When you enter through the high-tech security wooden doors you are left standing in the lobby, the busiest hub inside the home. To the left is the security room with a handful of split screen being monitored 24 hours a day. In a setting like Nellie’s security is a must. They’ve had cases where former spouses have tried to interact with the shelter, and the women in question had to be moved to different locations, sometimes even to a different city within the province.

Straight ahead is the stairwell that leads to the residents’ rooms. We walk past a woman standing next to the notice board, notepad in hand, reading the latest job postings. The board is plastered with self-help programs for “women in need.” Something catches her eye and she scribbles furiously. To the right is the common area, with one table and some chairs and a television. One woman is glued to the TV set while two woman sitting at the table look startled by commotion in the lobby. One lady, speaking in an eastern European dialect, is using a communal phone in what looks like a bathroom transformed into a makeshift phone booth.

Downstairs, a series of rooms run along a winding hallway like an underground rabbit den. Most of the small rooms are filled with food for the shelter and clothes donated for the women by the public. There is a play area for women who have children; it’s littered with toys, miniature bicycles, and soft play mats. The “Quiet Room” is for staff that need space to sleep or take a break during their shifts. The room also hosts meetings to discuss issues like domestic violence, and not just for the women of the shelter, as the doors are also open to the public. On the walls are written notes from a previous meeting with various word triggers: rape, bashed, physical abuse.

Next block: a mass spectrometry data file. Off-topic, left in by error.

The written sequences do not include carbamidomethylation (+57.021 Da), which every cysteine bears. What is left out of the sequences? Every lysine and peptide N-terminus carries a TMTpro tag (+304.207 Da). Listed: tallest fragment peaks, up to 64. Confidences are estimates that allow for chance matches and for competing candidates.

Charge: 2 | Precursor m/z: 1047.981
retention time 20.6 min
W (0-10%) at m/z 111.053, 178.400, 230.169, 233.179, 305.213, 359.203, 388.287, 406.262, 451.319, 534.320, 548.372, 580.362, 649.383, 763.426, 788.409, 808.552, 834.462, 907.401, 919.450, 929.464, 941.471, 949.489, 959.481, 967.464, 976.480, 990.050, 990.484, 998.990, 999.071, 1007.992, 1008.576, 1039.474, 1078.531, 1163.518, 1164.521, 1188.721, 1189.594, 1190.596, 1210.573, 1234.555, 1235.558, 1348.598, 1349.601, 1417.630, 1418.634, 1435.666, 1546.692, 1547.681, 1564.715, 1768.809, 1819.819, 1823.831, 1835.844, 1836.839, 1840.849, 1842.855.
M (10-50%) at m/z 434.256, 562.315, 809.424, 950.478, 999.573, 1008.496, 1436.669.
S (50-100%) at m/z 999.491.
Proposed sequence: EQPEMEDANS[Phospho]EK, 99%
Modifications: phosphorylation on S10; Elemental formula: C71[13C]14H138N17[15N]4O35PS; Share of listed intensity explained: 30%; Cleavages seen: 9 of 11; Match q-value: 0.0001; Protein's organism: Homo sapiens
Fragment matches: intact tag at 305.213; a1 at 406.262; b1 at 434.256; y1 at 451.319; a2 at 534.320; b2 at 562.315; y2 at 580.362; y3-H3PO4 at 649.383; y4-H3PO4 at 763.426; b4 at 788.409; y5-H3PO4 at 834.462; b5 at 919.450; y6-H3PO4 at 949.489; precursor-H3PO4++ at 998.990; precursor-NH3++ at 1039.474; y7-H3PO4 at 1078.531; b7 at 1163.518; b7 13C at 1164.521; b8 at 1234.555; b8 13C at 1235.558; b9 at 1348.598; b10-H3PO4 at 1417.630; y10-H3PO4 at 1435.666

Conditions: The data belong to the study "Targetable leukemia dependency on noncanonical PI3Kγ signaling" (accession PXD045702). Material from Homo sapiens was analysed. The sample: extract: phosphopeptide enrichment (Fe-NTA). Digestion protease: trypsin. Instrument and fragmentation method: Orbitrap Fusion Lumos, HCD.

Wendy Sung, the organization’s development manager, who has been with the shelter for the past 10 years said it’s a rarity that you’d find a shelter that provides support for women fleeing domestic violence and also accommodation for homeless women. “Doing both adds to the complexities and is demanding,” Sung said. “It’s a twenty-four-hour operation. We have to turn away women all the time, but we always find them a place to eat and sleep—sometimes it’s in the city, other times it’s a bit further away.”

Nellie’s was established in 1973 and named after social activist Nellie McClung, who fought for gender equality in Canada, most famously by helping pave the way for women to be able to vote federally. Sung says that the women you’ll find at the shelter come from all corners: “There’s no demographic here, people assume it’s just women connected to domestic violence or the homeless, but we really do get a broad mix of women with serious issues.” Some have been laid off from work and haven’t been able to land on their feet, others are recently divorced and don’t have anywhere to go next.

Last year Nellie’s provided shelter to 167 women and their children. Sung said finding another location is crucial so that they can expand their services. “Ideally we’d like to find a location to build on it, somewhere in the city,” she said. “But that all depends on funding from various government groups and organizations—it’ll dictate what we can do and where we can do it.”